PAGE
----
- Information Access and Delivery
- Learning and Teaching
- Professional Development, Leadership, and Advocacy
There are many samples or mock versions of this test to help you prepare for it. Acquiring different certifications and licenses may depend on the state you’re living in or want to work in, so there can be the requirement of contacting the respective state’s licensing authorities and talk to them about the requirements and procedures involved.
Prominent Skills of a Librarian
Reading: Librarians are expected to read a lot in order to be resourceful and knowledgeable on a wide range of useful topics, much like a writer is expected to read a lot for their quality of writing. From STEM-based subject matters to abstract and idealistic concepts in philosophy and arts, a librarian can prove themselves to be an exhaustive source for accurate information from the customer’s perspective.
Organizational skills: Librarians have an analytical mindset; they know how best to approach what they are looking for by segregating them according to set factors. They are also good with management, given how they constantly organize the information in a library. They also have a sharp memory; if a piece of information is still available or not, what information goes in which directory, who is given access priority for what information, and so on.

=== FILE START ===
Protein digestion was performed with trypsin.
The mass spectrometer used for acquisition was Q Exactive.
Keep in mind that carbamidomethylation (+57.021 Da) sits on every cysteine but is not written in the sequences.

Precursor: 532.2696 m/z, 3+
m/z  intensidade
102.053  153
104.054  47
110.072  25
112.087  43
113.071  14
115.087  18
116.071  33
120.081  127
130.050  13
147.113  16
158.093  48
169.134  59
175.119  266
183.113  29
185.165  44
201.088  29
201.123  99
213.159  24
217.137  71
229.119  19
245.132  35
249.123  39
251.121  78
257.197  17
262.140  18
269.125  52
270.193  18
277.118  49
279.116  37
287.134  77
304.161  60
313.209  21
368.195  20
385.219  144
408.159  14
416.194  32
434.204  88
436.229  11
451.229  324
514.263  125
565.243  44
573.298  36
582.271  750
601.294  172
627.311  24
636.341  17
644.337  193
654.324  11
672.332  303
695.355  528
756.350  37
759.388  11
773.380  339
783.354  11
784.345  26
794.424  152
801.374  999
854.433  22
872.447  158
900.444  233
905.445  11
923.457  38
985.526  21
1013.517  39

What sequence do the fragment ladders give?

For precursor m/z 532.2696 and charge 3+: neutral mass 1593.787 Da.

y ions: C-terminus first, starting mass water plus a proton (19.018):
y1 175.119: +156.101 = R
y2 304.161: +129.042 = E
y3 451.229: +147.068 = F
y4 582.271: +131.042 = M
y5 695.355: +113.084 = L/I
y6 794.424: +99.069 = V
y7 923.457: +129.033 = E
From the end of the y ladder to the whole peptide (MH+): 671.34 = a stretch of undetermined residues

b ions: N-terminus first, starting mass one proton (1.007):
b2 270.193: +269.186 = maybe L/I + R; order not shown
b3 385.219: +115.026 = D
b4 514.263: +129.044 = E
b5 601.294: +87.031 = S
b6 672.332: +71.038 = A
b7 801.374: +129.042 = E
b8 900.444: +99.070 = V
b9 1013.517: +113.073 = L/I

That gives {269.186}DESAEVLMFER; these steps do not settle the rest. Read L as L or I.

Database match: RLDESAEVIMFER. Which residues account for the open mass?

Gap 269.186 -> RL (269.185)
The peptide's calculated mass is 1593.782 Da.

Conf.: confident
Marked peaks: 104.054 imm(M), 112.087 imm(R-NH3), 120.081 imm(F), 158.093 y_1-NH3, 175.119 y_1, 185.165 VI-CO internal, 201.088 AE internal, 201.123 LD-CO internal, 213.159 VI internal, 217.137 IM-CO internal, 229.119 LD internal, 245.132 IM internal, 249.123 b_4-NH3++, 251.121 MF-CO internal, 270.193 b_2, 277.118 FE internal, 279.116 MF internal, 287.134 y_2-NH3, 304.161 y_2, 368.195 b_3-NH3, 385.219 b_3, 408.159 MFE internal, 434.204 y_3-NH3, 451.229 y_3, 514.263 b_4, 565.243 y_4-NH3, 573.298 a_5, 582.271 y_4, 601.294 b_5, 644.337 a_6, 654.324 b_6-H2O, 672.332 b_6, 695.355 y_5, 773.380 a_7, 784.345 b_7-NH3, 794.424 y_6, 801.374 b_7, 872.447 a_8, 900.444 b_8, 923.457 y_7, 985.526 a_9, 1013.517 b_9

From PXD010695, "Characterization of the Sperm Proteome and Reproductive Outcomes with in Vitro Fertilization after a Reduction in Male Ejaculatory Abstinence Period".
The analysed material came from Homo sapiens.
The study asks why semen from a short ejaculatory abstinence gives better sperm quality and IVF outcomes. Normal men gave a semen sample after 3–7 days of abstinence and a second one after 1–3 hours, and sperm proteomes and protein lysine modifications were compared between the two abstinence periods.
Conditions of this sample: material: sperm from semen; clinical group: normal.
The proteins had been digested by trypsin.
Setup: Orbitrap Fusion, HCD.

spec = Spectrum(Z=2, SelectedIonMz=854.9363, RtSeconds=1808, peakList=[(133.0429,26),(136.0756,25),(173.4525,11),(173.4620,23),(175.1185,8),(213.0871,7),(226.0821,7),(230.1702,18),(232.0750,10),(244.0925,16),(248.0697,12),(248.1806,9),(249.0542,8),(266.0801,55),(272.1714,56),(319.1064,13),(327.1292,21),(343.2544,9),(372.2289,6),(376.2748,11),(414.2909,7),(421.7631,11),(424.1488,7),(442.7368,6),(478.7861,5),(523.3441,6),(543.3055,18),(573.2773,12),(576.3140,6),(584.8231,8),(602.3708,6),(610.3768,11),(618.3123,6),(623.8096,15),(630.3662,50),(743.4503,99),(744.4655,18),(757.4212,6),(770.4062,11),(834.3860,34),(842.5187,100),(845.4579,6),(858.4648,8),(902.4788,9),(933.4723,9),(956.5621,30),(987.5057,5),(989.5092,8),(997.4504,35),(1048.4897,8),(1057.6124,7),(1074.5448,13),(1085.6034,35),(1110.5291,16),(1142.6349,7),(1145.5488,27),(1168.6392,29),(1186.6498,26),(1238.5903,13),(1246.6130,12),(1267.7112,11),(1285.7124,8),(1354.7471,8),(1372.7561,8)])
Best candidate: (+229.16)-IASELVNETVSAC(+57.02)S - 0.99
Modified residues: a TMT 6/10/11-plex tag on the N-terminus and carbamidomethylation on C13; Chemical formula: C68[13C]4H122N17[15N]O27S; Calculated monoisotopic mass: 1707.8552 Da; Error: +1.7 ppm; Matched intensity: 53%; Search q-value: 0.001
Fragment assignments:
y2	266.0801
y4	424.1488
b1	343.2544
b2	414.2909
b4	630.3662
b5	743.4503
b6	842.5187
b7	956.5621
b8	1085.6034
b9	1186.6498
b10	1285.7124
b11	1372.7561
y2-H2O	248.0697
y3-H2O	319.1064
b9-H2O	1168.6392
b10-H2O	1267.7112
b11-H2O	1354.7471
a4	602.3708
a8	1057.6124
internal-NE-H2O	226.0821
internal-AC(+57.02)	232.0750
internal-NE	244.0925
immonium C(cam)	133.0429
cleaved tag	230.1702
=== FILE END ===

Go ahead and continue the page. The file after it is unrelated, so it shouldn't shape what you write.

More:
Technical knowledge: Since there is a vast amount of information and resources available, it is going to be difficult for one individual to skim through them all, organize them accordingly and store them appropriately while keeping track of them simultaneously. This is where computers come in; they help automate most of these aspects to make it much easier for the librarian’s workflow.
However, without any technical knowledge or skills to back it, a librarian will have to resort to traditional methods, and that can be harrowing, if not detrimental, for both the librarian and the patrons who need the information in a short period of time.
Professionalism: Librarians will encounter many patrons as they go in and out. Which is why it’s necessary to keep professionalism and good communication in check. An approachable and ethical librarian may attract patrons who are either too shy or too intimidated to ask for help, and an outgoing personality from the librarian may help alleviate most of that fear from patrons. Patrons also rely on librarians who are resourceful as that increases trust and confidence amongst them.